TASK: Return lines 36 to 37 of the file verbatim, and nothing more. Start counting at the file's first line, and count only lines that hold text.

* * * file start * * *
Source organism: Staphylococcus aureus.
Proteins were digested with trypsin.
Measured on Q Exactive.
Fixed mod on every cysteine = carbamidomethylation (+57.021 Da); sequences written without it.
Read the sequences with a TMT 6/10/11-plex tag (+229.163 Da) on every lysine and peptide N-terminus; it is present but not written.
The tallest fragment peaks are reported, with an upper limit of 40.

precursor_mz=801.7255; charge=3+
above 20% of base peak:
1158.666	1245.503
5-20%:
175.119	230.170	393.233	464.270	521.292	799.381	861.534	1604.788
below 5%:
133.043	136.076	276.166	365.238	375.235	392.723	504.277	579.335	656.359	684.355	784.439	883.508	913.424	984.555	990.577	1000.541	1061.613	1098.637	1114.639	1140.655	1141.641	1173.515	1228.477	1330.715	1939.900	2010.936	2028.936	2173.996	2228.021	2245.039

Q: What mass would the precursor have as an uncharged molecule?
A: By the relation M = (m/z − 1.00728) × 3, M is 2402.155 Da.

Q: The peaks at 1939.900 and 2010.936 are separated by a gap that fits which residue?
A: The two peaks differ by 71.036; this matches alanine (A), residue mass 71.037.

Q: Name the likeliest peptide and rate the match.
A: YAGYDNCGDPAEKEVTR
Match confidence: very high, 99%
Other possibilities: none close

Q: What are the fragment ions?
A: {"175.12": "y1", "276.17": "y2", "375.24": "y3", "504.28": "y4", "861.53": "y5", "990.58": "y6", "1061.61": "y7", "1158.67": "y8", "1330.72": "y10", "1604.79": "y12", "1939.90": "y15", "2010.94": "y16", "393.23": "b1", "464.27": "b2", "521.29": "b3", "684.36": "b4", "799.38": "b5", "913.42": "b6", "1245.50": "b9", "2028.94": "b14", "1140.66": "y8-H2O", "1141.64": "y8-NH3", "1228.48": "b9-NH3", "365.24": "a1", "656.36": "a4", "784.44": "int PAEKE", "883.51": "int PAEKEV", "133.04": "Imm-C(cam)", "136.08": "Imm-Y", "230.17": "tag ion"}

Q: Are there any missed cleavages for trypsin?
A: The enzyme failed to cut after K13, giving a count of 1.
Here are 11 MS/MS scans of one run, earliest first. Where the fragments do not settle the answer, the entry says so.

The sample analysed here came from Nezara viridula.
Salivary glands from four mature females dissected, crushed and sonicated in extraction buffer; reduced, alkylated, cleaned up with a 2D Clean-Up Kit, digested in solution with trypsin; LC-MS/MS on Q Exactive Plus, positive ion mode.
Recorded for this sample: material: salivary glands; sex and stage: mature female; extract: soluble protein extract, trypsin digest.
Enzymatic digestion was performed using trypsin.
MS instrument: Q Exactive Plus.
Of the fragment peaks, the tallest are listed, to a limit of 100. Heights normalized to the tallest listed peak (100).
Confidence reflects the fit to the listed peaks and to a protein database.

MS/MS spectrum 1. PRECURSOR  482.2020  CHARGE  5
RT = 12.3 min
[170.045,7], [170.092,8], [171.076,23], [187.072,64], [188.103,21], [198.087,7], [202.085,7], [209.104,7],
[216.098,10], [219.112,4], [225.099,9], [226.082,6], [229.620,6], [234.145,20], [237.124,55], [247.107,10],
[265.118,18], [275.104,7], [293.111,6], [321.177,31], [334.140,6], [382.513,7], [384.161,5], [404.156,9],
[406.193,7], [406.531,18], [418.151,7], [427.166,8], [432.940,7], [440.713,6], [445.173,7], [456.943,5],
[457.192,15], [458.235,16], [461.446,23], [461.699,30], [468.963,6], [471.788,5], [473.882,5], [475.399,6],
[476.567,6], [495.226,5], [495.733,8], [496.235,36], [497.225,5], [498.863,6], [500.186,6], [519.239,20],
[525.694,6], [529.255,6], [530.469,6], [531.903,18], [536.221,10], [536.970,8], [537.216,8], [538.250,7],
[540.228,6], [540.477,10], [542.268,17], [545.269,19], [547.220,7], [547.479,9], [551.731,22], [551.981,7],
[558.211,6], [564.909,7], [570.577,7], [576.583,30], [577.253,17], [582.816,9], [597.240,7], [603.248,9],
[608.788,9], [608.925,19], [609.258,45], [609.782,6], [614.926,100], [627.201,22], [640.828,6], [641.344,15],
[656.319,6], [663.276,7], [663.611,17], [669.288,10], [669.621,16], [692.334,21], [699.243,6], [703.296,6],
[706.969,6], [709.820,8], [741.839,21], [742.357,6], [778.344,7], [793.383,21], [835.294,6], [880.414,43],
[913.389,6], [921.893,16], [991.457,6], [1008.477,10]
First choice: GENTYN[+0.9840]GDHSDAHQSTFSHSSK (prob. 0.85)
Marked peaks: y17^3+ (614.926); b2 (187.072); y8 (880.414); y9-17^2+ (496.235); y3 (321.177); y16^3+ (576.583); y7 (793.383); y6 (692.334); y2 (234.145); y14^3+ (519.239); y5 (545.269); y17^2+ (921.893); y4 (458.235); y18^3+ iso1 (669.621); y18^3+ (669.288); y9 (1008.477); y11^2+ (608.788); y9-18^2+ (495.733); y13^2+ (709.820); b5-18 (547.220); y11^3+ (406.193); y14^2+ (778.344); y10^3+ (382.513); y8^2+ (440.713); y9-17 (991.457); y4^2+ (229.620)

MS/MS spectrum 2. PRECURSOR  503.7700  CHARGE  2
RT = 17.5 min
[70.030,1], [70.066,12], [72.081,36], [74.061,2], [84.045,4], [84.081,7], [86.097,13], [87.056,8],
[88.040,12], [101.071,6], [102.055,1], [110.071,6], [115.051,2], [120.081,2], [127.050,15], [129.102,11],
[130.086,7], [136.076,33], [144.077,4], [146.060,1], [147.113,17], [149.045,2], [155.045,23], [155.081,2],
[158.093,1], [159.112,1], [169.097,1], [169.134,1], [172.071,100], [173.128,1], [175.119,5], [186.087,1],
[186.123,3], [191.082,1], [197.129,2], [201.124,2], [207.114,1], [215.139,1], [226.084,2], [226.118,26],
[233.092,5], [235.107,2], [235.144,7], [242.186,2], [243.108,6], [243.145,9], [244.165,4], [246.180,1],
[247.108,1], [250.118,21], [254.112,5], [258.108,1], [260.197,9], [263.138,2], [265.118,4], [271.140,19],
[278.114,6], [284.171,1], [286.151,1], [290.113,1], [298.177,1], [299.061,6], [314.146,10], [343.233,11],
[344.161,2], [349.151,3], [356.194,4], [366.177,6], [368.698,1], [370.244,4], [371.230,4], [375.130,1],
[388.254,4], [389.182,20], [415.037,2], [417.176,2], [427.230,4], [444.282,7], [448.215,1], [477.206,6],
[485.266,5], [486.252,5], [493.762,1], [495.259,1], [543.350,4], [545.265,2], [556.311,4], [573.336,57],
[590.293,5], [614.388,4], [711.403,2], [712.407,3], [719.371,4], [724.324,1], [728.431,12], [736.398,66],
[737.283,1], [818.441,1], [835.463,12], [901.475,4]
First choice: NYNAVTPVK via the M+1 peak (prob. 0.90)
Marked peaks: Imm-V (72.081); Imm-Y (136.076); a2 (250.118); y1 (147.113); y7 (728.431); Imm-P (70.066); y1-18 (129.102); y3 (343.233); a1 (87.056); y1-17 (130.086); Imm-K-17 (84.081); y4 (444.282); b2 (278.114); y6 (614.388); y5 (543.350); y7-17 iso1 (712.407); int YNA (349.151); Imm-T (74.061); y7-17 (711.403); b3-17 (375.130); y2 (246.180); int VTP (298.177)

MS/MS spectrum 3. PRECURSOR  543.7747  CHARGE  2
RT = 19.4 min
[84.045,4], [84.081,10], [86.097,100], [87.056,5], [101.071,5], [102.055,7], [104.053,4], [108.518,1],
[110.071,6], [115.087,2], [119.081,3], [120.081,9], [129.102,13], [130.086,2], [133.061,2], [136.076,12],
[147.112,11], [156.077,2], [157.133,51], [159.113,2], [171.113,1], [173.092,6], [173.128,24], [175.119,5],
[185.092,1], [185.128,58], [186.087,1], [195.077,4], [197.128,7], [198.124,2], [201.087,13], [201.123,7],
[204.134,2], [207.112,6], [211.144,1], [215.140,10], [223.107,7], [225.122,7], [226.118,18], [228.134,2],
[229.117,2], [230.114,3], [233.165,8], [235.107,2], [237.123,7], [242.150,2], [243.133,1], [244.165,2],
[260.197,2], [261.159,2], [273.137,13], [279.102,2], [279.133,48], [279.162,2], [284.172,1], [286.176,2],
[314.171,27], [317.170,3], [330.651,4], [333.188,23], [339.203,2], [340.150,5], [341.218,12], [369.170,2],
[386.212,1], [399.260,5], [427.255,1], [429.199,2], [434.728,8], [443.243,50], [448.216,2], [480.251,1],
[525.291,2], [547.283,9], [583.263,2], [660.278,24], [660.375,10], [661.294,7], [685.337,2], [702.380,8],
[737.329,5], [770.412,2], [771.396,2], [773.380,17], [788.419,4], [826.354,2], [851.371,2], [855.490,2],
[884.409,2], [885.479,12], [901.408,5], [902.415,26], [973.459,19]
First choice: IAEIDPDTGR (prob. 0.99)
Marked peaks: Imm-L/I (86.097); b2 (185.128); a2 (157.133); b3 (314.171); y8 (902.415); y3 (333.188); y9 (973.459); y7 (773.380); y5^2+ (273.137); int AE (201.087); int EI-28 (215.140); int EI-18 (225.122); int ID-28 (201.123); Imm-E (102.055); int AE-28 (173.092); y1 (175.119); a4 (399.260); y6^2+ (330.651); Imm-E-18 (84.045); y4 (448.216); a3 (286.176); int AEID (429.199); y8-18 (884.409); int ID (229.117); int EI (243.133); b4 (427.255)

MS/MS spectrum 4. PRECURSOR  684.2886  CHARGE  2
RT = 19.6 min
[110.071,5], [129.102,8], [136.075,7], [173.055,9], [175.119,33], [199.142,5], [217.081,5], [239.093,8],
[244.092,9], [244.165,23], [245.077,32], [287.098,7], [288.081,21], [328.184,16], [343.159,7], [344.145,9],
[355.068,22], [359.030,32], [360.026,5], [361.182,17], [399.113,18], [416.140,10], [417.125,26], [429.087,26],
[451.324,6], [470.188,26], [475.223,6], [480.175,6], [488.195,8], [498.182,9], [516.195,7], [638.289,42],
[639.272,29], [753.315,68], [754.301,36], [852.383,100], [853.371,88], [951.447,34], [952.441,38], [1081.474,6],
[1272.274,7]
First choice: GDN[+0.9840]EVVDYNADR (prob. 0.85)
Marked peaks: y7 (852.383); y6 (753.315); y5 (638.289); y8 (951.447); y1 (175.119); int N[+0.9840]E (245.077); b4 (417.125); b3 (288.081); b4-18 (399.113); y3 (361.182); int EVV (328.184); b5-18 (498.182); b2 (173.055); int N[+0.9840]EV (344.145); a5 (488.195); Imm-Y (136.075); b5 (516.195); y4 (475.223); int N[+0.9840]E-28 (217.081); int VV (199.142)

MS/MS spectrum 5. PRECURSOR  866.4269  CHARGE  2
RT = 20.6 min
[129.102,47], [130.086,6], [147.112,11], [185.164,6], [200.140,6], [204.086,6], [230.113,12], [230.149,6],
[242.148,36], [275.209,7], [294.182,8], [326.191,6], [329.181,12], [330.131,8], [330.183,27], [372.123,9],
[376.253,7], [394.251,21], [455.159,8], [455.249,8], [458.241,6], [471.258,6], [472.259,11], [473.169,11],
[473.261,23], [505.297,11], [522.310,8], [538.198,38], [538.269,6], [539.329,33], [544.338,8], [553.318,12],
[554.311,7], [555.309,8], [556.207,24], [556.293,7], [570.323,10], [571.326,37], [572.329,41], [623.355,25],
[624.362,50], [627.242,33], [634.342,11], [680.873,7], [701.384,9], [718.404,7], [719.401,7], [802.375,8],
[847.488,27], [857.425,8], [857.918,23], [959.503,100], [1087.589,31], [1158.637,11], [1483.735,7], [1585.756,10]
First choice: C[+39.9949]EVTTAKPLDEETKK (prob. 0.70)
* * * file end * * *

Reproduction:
[170.045,7], [170.092,8], [171.076,23], [187.072,64], [188.103,21], [198.087,7], [202.085,7], [209.104,7],
[216.098,10], [219.112,4], [225.099,9], [226.082,6], [229.620,6], [234.145,20], [237.124,55], [247.107,10],